Product Reviews

Windows 2000 Defragmentation Tools: Defrag Commander Personal Edition

Five ways to fight the inevitable disk slowdown.

I've always admired the guys at Winternals because they really know their stuff. They have come out with a number of products over the years that have helped me tremendously. This piece of software, though, seems to deviate from that pattern. Defrag Commander turns out to be little more than an add-on to the built-in Win2K defragmenter that Microsoft provides. Defrag Commander is faster and provides a few more features, but not as many as other products.

Pros: Fast
Cons:
Very few features
Verdict: Not much more than an add-on to the built-in defragmenter

When you run the software you'll notice an icon in the left pane labeled Defrag Commander PE andone labeled Disk Defragmenter. The first icon will display a listing of drives that you can analyze and defragment. If you click on the second icon you'll be presented with a screen that looks almost exactly like the built-in defragmenter from Microsoft. If you right-click a disk and select defragment, the process that begins looks exactly the same as the Microsoft tool as well. This process is faster and more thorough than the built-in tool and it seems to consolidate free space. Figure 1 shows Defrag Commander in action.

Defrag Commander also allows you to schedule defragmentation, whereas the built-in tool does not. If you select the Defrag Commander PE icon and right-click a disk in the right pane you'll be given the option to schedule defragmentation. This can be done at low or high priority, and at any time of the day. Be careful though: I could not find a way to remove a schedule except by having it expire. Figure 2 shows the task-scheduling interface.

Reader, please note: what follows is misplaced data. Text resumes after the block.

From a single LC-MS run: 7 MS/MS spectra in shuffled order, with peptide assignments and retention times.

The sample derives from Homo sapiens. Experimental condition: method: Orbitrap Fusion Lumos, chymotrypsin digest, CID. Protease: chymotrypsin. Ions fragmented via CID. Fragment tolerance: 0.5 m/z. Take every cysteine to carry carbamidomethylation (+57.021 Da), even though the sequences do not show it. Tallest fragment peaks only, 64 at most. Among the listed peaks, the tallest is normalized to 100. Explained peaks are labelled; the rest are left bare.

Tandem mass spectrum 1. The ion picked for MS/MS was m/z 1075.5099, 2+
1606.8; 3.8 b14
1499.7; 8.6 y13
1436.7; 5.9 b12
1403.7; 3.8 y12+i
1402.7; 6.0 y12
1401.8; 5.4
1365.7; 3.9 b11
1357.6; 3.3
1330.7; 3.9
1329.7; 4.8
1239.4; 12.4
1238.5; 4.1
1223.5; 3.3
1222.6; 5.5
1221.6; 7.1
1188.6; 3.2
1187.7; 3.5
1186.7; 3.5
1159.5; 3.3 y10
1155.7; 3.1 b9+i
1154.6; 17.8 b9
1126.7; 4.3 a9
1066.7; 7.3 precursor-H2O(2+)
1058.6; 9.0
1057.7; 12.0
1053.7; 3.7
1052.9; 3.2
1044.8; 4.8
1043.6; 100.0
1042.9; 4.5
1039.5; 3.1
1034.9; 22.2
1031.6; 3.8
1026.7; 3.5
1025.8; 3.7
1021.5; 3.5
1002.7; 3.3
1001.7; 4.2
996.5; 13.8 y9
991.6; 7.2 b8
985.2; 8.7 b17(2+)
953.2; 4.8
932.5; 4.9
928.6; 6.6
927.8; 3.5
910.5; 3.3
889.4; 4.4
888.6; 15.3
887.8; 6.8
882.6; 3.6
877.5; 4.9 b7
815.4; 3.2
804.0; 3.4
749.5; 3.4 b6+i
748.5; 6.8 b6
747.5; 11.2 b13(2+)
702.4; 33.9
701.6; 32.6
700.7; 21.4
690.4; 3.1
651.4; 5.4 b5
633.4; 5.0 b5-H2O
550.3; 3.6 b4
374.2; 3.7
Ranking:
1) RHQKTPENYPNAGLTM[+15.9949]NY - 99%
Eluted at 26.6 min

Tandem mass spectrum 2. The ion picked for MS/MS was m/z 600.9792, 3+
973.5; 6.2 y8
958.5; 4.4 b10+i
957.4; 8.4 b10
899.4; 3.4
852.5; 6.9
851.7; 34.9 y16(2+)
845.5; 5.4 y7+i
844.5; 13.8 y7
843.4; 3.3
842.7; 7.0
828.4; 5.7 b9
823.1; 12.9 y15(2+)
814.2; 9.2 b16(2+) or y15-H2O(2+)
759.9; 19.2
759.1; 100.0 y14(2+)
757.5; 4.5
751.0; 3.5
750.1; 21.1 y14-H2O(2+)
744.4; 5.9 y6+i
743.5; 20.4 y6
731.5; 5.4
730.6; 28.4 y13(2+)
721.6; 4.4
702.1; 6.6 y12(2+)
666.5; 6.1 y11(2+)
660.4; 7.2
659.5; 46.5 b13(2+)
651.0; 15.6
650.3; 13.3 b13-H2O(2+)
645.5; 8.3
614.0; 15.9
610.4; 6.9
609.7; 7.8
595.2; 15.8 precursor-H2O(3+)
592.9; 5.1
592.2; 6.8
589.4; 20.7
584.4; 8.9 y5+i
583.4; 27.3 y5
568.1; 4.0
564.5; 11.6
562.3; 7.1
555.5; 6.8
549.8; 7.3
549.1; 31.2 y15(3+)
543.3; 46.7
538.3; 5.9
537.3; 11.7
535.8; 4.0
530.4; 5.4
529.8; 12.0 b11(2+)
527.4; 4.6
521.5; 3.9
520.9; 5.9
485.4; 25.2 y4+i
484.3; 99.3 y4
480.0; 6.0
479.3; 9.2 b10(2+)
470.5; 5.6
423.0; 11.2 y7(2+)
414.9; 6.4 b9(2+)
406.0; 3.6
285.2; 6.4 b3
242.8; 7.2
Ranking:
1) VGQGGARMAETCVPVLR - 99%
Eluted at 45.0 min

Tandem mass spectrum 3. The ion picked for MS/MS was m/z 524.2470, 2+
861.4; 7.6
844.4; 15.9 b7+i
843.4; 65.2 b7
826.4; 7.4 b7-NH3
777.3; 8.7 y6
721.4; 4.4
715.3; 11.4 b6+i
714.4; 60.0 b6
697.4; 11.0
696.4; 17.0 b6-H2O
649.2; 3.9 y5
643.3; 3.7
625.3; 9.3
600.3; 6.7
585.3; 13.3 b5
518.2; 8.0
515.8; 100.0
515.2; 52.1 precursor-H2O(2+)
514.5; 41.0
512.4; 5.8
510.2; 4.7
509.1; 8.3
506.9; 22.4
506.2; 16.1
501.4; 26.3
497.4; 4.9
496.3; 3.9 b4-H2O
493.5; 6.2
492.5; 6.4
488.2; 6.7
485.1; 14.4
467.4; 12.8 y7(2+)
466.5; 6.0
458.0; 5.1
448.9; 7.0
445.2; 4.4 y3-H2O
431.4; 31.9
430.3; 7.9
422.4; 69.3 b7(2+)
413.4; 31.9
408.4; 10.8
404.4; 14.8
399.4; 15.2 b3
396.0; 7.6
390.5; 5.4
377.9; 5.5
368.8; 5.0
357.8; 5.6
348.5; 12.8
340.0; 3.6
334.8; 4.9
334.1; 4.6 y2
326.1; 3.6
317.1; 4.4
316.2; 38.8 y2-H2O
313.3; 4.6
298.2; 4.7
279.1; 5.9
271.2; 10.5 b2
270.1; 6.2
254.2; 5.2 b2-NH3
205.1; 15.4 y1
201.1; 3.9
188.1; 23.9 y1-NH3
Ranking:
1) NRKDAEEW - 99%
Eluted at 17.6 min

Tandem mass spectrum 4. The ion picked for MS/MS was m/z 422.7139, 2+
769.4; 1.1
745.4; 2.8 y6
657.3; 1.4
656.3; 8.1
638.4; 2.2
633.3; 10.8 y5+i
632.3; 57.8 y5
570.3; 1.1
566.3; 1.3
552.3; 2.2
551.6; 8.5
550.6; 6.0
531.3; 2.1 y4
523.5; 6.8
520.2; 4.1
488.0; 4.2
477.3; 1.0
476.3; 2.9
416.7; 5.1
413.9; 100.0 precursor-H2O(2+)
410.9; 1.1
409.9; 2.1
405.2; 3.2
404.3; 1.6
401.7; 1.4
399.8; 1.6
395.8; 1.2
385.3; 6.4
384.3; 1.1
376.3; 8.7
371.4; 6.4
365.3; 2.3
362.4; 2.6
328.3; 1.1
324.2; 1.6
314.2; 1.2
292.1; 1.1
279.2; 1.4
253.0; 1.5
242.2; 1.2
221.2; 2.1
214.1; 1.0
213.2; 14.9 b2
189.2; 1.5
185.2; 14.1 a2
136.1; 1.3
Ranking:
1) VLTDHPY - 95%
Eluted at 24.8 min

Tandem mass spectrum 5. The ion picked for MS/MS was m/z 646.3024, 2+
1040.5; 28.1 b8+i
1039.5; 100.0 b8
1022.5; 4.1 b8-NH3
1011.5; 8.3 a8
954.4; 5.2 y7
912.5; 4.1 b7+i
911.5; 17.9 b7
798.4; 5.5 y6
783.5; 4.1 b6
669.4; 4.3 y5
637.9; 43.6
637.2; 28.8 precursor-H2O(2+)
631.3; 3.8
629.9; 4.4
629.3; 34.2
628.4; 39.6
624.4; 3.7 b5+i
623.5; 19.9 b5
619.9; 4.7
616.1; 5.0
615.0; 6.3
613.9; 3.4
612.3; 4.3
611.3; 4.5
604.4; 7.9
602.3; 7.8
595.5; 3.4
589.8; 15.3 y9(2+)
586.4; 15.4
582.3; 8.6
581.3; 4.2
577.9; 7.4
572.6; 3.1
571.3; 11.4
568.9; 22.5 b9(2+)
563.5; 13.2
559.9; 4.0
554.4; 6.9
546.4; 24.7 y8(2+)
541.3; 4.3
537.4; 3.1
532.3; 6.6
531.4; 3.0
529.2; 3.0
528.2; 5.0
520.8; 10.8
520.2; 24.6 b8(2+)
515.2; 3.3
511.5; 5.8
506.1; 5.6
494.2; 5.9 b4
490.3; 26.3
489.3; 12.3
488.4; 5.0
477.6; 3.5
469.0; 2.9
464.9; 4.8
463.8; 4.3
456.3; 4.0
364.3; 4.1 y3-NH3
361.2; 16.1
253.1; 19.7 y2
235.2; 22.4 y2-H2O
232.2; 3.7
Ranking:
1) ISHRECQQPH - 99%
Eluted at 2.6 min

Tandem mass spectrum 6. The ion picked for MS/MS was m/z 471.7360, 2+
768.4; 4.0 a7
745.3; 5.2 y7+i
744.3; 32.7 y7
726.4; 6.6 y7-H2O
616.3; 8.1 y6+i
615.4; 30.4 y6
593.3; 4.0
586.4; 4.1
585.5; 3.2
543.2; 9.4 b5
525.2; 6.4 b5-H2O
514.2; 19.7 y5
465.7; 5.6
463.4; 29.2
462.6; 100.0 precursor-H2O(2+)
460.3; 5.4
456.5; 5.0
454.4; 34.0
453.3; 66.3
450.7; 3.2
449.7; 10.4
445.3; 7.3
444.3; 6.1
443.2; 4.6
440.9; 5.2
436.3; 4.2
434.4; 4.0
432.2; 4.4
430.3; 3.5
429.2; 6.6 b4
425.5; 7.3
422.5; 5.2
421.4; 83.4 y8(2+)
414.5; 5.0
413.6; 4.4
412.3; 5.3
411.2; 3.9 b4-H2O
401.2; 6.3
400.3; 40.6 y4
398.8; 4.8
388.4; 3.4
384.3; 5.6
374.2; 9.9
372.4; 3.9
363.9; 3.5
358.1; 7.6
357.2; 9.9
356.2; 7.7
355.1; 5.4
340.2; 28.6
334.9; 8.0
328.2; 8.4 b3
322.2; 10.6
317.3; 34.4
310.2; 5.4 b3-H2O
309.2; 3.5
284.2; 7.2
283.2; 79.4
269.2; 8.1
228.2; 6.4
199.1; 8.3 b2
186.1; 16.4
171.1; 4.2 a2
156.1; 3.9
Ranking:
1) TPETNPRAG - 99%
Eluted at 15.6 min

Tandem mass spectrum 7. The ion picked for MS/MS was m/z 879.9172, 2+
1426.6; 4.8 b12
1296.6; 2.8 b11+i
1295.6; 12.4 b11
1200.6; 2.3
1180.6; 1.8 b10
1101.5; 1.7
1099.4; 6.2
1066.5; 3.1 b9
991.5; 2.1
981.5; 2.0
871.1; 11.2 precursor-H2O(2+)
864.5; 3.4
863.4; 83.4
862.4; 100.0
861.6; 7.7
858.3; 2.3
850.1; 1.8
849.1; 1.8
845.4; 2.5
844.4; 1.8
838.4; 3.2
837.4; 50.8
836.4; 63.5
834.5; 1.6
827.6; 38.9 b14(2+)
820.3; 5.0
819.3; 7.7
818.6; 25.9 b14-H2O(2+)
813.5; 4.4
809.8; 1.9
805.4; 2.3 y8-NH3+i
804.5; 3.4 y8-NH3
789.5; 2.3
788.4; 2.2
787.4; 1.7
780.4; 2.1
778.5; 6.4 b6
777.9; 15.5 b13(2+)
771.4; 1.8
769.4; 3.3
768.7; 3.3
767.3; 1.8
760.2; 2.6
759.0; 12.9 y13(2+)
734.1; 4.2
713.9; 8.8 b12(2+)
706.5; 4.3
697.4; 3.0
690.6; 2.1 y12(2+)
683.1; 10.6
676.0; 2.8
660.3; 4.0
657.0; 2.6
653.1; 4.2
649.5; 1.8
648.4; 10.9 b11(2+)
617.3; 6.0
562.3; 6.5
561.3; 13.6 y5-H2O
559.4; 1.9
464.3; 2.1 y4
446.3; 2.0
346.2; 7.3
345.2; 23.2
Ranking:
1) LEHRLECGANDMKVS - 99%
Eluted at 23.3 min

Defrag Commander
Figure 1. Defrag Commander bears a striking resemblance to the built-in defragmenter from Microsoft. (Click image to view larger version.)

 

Defrag scheduling
Figure 2. Defrag Commander lets you schedule one-time or periodic defragmentation for your drives.

Because the system files are always open, they cannot be optimized while the system is running. For this reason, most other defragmentation tools offer you the capability to perform an offline defragmentation of the system files. Not here; the only way to defragment the paging file is to download a piece of freeware from Winternals called PageDefrag, and even then you cannot defragment the numerous other system files that require optimization.

If you're just a home user without a lot of money this may be a viable piece of software for you since it does run on Windows 2000/NT/98/ME. But if you're a serious user who wants a fast system, you should consider other options.

About the Author

Joseph L. Jorden, MCSE, MCT, CCNA, CCDA is Chief Technical Officer for Dugger & Associates (www.Dugger-IT.com). He was one of the first 100 people to achieve the MCSE+I and one of the first 2,000 to become an MCSE under Windows 2000. Joseph frequently contributes to books from Sybex and various periodicals.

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